When Star Wars returned to the big screen in 1999 after a 16-year absence, it answered many questions and raised even more. But what did the events of The Phantom Menace mean for the story of the saga as a whole?
Episode I was the fourth released film in the series and took place several decades before the events of the original trilogy that started it all. As such, fans expecting to see stormtroopers and rebels having it out were in for a surprise. They experienced a very different galaxy with no Empire and no Luke Skywalker. However, The Phantom Menace contains essential knowledge for setting up how the events of the Galactic Civil War unfolded and in understanding the motivations of some of the key characters of those events.
The movie is over 20 years old now, so we’ll assume readers are familiar with the events of the film. The consequences of its happenings, however, can remain elusive. It is, after all, the most isolated of any one film in a Star Wars trilogy if judged by the time between the other entries. Films in each of the trilogies often take place a few short years apart from each other, but The Phantom Menace takes place a huge 10 years before its sequel Attack of the Clones, which for reference, is also 32 years before the original Star Wars.
As such, the events of the film very much take on a historical context. Particularly those surrounding the Battle of Naboo and the ascension of Senator Palpatine to the high office of Supreme Chancellor.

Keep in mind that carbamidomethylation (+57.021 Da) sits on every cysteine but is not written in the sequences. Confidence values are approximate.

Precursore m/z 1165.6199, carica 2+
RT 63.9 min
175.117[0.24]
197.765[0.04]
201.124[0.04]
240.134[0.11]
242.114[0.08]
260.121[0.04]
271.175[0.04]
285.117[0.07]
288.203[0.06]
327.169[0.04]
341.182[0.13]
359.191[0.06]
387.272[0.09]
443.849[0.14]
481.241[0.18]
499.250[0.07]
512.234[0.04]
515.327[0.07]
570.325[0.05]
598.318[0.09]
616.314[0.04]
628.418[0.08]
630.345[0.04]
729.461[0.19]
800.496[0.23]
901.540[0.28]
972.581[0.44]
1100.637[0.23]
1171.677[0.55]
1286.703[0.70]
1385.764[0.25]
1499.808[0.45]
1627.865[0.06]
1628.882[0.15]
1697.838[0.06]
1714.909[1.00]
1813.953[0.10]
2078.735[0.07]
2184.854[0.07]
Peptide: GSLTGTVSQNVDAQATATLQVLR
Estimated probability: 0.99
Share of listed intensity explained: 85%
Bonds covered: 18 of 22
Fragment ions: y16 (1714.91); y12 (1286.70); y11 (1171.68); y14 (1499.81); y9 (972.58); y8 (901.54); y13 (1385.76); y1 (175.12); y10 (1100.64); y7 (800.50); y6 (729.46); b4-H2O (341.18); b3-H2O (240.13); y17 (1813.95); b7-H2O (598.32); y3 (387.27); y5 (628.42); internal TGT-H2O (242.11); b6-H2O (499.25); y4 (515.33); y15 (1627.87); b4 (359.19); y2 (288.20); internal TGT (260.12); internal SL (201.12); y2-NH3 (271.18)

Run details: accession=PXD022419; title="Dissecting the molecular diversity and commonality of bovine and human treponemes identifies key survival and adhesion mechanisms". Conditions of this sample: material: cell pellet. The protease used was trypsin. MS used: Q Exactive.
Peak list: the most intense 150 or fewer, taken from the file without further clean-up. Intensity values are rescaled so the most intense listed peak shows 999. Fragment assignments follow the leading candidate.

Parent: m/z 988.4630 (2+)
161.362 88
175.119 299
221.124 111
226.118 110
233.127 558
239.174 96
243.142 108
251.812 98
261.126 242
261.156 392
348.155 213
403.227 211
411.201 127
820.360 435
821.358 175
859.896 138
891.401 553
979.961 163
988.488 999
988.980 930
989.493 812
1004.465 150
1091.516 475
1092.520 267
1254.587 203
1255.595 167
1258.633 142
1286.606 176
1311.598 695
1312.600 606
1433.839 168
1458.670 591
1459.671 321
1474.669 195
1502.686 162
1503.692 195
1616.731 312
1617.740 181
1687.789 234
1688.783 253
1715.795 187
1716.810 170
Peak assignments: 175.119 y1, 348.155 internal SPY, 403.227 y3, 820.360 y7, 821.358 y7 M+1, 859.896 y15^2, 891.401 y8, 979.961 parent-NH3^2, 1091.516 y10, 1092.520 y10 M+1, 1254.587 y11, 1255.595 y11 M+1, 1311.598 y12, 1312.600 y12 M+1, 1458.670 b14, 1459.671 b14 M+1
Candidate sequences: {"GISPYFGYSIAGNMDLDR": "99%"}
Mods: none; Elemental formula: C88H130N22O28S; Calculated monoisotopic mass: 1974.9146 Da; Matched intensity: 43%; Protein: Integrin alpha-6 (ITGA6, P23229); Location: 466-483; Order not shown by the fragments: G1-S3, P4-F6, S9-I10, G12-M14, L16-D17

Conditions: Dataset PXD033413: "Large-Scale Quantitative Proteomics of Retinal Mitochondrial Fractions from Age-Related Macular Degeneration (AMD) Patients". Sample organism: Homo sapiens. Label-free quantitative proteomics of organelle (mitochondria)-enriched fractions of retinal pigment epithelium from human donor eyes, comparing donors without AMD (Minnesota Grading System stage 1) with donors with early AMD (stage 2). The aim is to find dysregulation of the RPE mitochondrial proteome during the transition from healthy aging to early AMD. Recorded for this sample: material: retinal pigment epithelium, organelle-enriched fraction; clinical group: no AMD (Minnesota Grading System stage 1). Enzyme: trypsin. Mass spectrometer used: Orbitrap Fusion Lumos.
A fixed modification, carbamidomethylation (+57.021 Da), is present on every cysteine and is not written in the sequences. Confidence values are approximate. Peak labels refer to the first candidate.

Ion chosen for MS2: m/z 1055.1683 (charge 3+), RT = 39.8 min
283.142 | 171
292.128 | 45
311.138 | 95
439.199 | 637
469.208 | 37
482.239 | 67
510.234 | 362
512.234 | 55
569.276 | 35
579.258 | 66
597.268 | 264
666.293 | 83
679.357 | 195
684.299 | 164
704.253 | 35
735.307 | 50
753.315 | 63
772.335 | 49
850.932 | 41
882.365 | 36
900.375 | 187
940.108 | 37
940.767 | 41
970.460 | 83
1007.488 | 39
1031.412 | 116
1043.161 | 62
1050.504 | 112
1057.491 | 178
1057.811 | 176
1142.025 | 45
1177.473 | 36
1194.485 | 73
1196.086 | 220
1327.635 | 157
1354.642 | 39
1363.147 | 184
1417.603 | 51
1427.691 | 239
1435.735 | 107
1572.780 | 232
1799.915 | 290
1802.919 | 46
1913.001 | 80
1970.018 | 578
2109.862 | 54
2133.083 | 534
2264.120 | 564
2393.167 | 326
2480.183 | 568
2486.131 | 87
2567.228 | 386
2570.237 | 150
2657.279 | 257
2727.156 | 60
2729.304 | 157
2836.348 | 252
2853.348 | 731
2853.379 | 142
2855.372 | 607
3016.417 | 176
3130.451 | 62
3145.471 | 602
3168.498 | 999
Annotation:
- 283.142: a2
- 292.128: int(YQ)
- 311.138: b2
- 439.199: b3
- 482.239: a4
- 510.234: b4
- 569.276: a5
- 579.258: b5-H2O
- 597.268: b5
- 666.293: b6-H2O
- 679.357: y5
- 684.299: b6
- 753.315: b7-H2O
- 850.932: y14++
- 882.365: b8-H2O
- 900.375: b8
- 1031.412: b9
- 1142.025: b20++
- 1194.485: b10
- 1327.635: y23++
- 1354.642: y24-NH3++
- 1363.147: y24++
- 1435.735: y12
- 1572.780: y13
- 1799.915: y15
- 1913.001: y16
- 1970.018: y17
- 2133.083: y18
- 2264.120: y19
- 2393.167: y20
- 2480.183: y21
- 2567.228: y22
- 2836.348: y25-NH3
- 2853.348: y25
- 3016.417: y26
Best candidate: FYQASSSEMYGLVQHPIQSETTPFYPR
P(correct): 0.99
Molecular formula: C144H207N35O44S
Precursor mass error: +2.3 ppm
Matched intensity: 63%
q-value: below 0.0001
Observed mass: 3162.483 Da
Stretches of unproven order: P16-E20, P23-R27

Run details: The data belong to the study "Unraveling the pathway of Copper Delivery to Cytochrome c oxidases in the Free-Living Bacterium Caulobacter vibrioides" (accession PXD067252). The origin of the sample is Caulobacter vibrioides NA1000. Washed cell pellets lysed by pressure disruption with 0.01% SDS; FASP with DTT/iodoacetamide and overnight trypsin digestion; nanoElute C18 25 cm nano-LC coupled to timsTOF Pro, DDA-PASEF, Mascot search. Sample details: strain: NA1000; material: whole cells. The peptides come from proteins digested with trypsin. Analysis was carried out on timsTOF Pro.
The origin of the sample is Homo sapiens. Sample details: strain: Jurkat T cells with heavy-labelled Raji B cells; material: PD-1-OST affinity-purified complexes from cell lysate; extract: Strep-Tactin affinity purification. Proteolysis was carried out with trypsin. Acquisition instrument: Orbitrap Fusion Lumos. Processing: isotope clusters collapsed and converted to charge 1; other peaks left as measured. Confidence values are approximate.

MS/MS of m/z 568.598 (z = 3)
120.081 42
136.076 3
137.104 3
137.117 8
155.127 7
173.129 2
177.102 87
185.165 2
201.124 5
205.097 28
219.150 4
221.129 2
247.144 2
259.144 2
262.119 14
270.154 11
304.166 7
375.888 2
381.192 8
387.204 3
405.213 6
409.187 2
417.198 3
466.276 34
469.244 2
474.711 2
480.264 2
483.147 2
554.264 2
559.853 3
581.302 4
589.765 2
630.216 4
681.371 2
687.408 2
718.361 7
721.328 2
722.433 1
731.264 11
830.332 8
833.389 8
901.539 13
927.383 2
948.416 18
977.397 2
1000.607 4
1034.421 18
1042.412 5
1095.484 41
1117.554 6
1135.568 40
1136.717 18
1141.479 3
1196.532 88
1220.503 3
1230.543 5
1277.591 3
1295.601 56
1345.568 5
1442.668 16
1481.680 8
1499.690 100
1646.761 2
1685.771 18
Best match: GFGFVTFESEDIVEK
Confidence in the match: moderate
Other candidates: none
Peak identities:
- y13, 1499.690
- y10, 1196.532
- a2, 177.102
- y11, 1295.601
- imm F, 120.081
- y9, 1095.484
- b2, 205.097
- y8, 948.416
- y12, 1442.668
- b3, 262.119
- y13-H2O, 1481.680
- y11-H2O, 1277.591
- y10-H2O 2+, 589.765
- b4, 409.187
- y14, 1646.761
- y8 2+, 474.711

Palpatine, who is of course Darth Sidious, has become the political leader of the galaxy by the end of the film. Fans who are in the know would of course already be aware that actor Ian McDiarmid had played the man since 1983’s Return of the Jedi and therefore know what the significance of this means. For newer fans, they are observing the gradual rise of the Emperor to his throne of galactic domination.
The galactic importance of The Phantom Menace
On a more grounded level is the journey of Anakin Skywalker, which begins with this film. Anakin was first directly named in Episode VI when the ghost of Ben Kenobi tells Luke that what Vader said was true and that he and Luke’s father were indeed the same man “from a certain point of view.”
Instead of the terrifying cyborg in black that is ingrained in the very fabric of film, we see that young Anakin started life as a slave on the same desert world that Luke would be raised on. It is here in Episode I that his journey to greatness begins and his instruction in the Force as a Padawan starts under the tutelage of a youthful Obi-Wan Kenobi.
Kenobi is perhaps Episode I’s most recognizable human face that is remembered from the original trilogy. Here he is a young man, still a Padawan learner. After the sudden death of his master Qui-Gon Jinn, he is then given stewardship of the boy who would one day define galactic history… so no pressure…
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